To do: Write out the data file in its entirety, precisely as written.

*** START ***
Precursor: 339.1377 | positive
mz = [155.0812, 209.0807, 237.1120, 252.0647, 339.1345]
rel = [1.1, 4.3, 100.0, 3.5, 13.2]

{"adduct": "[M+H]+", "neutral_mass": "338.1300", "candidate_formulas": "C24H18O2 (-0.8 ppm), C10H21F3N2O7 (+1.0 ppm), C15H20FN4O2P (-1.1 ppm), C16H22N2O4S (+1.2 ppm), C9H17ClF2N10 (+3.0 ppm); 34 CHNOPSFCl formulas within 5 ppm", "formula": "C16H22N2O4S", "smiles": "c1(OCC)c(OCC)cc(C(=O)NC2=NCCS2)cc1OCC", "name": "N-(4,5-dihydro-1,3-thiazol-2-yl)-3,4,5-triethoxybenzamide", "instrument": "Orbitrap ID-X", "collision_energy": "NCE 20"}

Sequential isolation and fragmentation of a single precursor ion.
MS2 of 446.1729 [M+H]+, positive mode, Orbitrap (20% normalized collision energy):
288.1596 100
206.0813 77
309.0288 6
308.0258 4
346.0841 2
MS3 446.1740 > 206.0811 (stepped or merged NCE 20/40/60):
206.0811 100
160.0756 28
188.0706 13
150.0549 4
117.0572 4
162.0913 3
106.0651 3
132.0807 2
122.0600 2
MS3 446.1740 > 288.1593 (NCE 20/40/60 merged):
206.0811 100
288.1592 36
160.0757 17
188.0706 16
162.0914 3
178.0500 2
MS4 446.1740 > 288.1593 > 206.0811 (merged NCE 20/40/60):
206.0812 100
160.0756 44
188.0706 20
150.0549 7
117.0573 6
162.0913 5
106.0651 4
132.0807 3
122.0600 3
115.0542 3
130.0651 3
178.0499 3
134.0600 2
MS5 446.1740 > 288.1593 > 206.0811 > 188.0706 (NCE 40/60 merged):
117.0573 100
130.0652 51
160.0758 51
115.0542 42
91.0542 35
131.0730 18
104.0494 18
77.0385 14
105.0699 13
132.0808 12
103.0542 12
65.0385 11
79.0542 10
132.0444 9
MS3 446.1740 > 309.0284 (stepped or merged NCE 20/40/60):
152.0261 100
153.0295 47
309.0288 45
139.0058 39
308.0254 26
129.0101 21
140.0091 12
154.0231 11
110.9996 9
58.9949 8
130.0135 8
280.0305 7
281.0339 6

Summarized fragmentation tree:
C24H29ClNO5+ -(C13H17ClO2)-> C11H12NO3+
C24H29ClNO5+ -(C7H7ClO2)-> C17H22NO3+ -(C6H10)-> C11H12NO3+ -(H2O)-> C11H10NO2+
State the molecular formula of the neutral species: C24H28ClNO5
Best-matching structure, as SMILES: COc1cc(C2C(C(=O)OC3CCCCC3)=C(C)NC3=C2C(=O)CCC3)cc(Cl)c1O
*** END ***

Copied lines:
Precursor: 339.1377 | positive
mz = [155.0812, 209.0807, 237.1120, 252.0647, 339.1345]
rel = [1.1, 4.3, 100.0, 3.5, 13.2]

{"adduct": "[M+H]+", "neutral_mass": "338.1300", "candidate_formulas": "C24H18O2 (-0.8 ppm), C10H21F3N2O7 (+1.0 ppm), C15H20FN4O2P (-1.1 ppm), C16H22N2O4S (+1.2 ppm), C9H17ClF2N10 (+3.0 ppm); 34 CHNOPSFCl formulas within 5 ppm", "formula": "C16H22N2O4S", "smiles": "c1(OCC)c(OCC)cc(C(=O)NC2=NCCS2)cc1OCC", "name": "N-(4,5-dihydro-1,3-thiazol-2-yl)-3,4,5-triethoxybenzamide", "instrument": "Orbitrap ID-X", "collision_energy": "NCE 20"}

Sequential isolation and fragmentation of a single precursor ion.
MS2 of 446.1729 [M+H]+, positive mode, Orbitrap (20% normalized collision energy):
288.1596 100
206.0813 77
309.0288 6
308.0258 4
346.0841 2
MS3 446.1740 > 206.0811 (stepped or merged NCE 20/40/60):
206.0811 100
160.0756 28
188.0706 13
150.0549 4
117.0572 4
162.0913 3
106.0651 3
132.0807 2
122.0600 2
MS3 446.1740 > 288.1593 (NCE 20/40/60 merged):
206.0811 100
288.1592 36
160.0757 17
188.0706 16
162.0914 3
178.0500 2
MS4 446.1740 > 288.1593 > 206.0811 (merged NCE 20/40/60):
206.0812 100
160.0756 44
188.0706 20
150.0549 7
117.0573 6
162.0913 5
106.0651 4
132.0807 3
122.0600 3
115.0542 3
130.0651 3
178.0499 3
134.0600 2
MS5 446.1740 > 288.1593 > 206.0811 > 188.0706 (NCE 40/60 merged):
117.0573 100
130.0652 51
160.0758 51
115.0542 42
91.0542 35
131.0730 18
104.0494 18
77.0385 14
105.0699 13
132.0808 12
103.0542 12
65.0385 11
79.0542 10
132.0444 9
MS3 446.1740 > 309.0284 (stepped or merged NCE 20/40/60):
152.0261 100
153.0295 47
309.0288 45
139.0058 39
308.0254 26
129.0101 21
140.0091 12
154.0231 11
110.9996 9
58.9949 8
130.0135 8
280.0305 7
281.0339 6

Summarized fragmentation tree:
C24H29ClNO5+ -(C13H17ClO2)-> C11H12NO3+
C24H29ClNO5+ -(C7H7ClO2)-> C17H22NO3+ -(C6H10)-> C11H12NO3+ -(H2O)-> C11H10NO2+
State the molecular formula of the neutral species: C24H28ClNO5
Best-matching structure, as SMILES: COc1cc(C2C(C(=O)OC3CCCCC3)=C(C)NC3=C2C(=O)CCC3)cc(Cl)c1O